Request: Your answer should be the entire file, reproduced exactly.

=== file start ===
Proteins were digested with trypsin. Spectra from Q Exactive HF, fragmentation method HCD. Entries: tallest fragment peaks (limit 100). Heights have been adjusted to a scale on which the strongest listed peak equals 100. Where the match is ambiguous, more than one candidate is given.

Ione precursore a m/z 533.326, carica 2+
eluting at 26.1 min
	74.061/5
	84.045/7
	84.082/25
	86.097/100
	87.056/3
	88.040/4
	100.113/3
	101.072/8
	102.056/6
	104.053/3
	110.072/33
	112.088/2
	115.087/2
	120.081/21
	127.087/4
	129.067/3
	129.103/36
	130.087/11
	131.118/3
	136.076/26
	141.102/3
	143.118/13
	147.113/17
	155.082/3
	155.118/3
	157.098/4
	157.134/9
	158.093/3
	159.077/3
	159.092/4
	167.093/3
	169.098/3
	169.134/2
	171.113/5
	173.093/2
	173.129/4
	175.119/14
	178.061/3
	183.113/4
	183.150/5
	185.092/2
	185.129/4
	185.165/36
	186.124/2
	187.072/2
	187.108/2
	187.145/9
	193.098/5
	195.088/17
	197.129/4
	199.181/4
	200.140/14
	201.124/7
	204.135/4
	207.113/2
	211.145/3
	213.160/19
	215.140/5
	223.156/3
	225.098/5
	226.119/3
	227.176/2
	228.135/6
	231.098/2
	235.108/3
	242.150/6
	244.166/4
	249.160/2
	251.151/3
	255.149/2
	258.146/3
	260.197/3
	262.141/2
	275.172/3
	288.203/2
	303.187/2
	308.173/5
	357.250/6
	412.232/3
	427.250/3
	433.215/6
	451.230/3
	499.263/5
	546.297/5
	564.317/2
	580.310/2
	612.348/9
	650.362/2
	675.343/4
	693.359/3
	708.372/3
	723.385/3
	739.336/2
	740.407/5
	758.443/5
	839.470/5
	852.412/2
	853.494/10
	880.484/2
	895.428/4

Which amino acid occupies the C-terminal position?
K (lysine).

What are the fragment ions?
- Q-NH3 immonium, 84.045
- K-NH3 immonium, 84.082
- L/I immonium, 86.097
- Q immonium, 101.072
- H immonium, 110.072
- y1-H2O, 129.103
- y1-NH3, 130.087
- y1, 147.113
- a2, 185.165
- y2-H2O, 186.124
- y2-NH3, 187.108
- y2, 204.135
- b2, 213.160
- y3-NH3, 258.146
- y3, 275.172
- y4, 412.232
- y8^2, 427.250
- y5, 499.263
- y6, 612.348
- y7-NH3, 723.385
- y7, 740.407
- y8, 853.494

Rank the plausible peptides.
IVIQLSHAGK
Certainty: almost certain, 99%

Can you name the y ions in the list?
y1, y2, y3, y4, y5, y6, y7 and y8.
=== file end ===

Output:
Proteins were digested with trypsin. Spectra from Q Exactive HF, fragmentation method HCD. Entries: tallest fragment peaks (limit 100). Heights have been adjusted to a scale on which the strongest listed peak equals 100. Where the match is ambiguous, more than one candidate is given.

Ione precursore a m/z 533.326, carica 2+
eluting at 26.1 min
	74.061/5
	84.045/7
	84.082/25
	86.097/100
	87.056/3
	88.040/4
	100.113/3
	101.072/8
	102.056/6
	104.053/3
	110.072/33
	112.088/2
	115.087/2
	120.081/21
	127.087/4
	129.067/3
	129.103/36
	130.087/11
	131.118/3
	136.076/26
	141.102/3
	143.118/13
	147.113/17
	155.082/3
	155.118/3
	157.098/4
	157.134/9
	158.093/3
	159.077/3
	159.092/4
	167.093/3
	169.098/3
	169.134/2
	171.113/5
	173.093/2
	173.129/4
	175.119/14
	178.061/3
	183.113/4
	183.150/5
	185.092/2
	185.129/4
	185.165/36
	186.124/2
	187.072/2
	187.108/2
	187.145/9
	193.098/5
	195.088/17
	197.129/4
	199.181/4
	200.140/14
	201.124/7
	204.135/4
	207.113/2
	211.145/3
	213.160/19
	215.140/5
	223.156/3
	225.098/5
	226.119/3
	227.176/2
	228.135/6
	231.098/2
	235.108/3
	242.150/6
	244.166/4
	249.160/2
	251.151/3
	255.149/2
	258.146/3
	260.197/3
	262.141/2
	275.172/3
	288.203/2
	303.187/2
	308.173/5
	357.250/6
	412.232/3
	427.250/3
	433.215/6
	451.230/3
	499.263/5
	546.297/5
	564.317/2
	580.310/2
	612.348/9
	650.362/2
	675.343/4
	693.359/3
	708.372/3
	723.385/3
	739.336/2
	740.407/5
	758.443/5
	839.470/5
	852.412/2
	853.494/10
	880.484/2
	895.428/4

Which amino acid occupies the C-terminal position?
K (lysine).

What are the fragment ions?
- Q-NH3 immonium, 84.045
- K-NH3 immonium, 84.082
- L/I immonium, 86.097
- Q immonium, 101.072
- H immonium, 110.072
- y1-H2O, 129.103
- y1-NH3, 130.087
- y1, 147.113
- a2, 185.165
- y2-H2O, 186.124
- y2-NH3, 187.108
- y2, 204.135
- b2, 213.160
- y3-NH3, 258.146
- y3, 275.172
- y4, 412.232
- y8^2, 427.250
- y5, 499.263
- y6, 612.348
- y7-NH3, 723.385
- y7, 740.407
- y8, 853.494

Rank the plausible peptides.
IVIQLSHAGK
Certainty: almost certain, 99%

Can you name the y ions in the list?
y1, y2, y3, y4, y5, y6, y7 and y8.